These lists are sold to anyone who will pay the money to obtain them. As the sending of UCE has become more and more competitive, these lists have become more and more "targeted" towards specific industries. Some lists are great for eBay users, some are great for get-rich-quick schemes, some are better for medical markets.

Staying Off The SPAMmer's List

If you spend any amount of time surfing the Web ñ especially if you use chat rooms, forums, or other publicly-displayed message areas ñ you need to get a "disposable" email address. These are widely available for free from places like,, and any number of smaller destinations on the Web. If a chat room or user group requires that you post a public address in your profile, use that disposable address. If you post in the UseNet or other groups, set up an email address with your ISP specifically for that posting.

Before giving your real email address to ANYONE, make sure you know who they are. Friends and family are obvious, but what about that business you're giving an address to? How about that eBay seller? Know who they are and whether you can trust them before you give that email address to them. Check if they have an "anti-SPAM policy" or "privacy policy" listed and read what it says.

Getting Rid of SPAM You Already Receive

Most email clients, such as Outlook Express, include filtering systems that you can employ to block, trash, or otherwise deal with questionable emails. I have filters that take any email with three or more ! marks (!!!) in the subject and put it in a "Crap" folder. Another filter puts anything with "MLM," "FFA," or "Network Marketing" into the same folder. A third has a list of known SPAM addresses that are automatically dumped into the "SPAMforSpamCop" folder. After going through the Crap folder and scanning the subjects to be sure there aren't any legitimate emails in there, I then move all of those to the SPAMforSpamCop folder as well. That entire folder is then packaged up and sent to for dissection. If you need more information on, please refer to my article "Reporting Spam to" on my website. You can read that article here:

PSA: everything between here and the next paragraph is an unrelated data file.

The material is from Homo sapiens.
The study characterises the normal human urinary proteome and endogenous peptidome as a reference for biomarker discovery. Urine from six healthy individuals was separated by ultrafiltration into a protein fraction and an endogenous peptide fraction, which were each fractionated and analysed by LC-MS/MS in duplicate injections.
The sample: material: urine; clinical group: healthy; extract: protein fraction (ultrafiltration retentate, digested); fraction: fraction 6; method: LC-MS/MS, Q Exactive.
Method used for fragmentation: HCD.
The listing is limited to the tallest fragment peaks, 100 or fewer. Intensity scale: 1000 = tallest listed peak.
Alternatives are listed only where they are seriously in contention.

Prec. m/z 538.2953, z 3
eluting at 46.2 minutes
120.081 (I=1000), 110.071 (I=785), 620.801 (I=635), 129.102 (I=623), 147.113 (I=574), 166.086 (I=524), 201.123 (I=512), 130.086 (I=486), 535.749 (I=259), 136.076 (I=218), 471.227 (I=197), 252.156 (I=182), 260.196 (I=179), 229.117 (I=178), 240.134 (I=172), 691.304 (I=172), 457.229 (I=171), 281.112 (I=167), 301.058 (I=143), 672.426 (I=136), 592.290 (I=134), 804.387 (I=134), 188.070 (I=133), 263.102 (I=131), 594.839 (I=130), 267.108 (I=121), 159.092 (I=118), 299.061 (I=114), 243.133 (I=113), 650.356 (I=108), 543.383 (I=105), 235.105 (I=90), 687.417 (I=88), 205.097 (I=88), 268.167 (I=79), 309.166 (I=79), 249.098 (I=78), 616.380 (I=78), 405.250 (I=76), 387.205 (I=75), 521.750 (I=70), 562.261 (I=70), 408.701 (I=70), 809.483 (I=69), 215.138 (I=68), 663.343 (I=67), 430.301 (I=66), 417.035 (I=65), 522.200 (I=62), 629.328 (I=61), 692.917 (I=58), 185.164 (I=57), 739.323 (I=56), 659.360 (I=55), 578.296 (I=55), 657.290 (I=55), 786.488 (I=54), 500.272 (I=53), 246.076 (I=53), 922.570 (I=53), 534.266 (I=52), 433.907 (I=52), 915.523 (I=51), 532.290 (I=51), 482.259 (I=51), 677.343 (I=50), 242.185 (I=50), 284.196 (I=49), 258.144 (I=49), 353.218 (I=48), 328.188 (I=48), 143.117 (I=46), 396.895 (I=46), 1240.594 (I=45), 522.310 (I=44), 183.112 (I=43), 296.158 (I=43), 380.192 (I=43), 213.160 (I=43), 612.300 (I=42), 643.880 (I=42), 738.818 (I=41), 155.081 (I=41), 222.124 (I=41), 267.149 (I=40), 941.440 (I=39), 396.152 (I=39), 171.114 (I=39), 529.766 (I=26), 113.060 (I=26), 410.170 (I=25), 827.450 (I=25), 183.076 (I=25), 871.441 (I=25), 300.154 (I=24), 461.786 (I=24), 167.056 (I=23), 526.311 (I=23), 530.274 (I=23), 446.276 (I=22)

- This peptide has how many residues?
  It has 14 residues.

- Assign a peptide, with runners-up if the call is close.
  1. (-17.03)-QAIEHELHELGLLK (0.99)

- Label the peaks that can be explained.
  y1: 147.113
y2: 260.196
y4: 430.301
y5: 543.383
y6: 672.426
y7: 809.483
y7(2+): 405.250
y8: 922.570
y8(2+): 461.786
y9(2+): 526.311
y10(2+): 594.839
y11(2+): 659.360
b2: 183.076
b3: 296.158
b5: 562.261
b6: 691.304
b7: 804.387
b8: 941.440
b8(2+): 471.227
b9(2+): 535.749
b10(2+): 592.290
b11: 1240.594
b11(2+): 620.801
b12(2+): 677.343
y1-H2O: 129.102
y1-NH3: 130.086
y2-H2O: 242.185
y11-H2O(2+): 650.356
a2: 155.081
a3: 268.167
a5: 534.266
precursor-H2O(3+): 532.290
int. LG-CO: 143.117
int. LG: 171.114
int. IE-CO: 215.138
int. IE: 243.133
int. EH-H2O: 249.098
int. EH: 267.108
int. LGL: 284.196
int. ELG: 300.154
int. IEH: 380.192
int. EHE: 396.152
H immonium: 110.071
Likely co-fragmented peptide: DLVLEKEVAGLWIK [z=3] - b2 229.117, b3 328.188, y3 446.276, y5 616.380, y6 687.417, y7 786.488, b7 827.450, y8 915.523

If you haven't already done so, set up at least one more (I use several) email address. If you sign up for a lot of one-time mailings (eBooks, articles, etc.), consider using a service like SpamGourmet ( You can sign up for temporary email addresses that will work only the specified number of times before deactivating. I use them for one-time mailings or, say, a "five-part" series mailing. Then, if they send anything more, it will reject it and I'll never have to deal with it.

Your main email address should not be easy to guess. A good test for this is to call someone who doesn't know your email and ask them what they think your email address probably is. If they can't guess your username in the first few tries, you've got a good one. If they can, you need to reconsider it or do something to change that.

Attacking the SPAMmer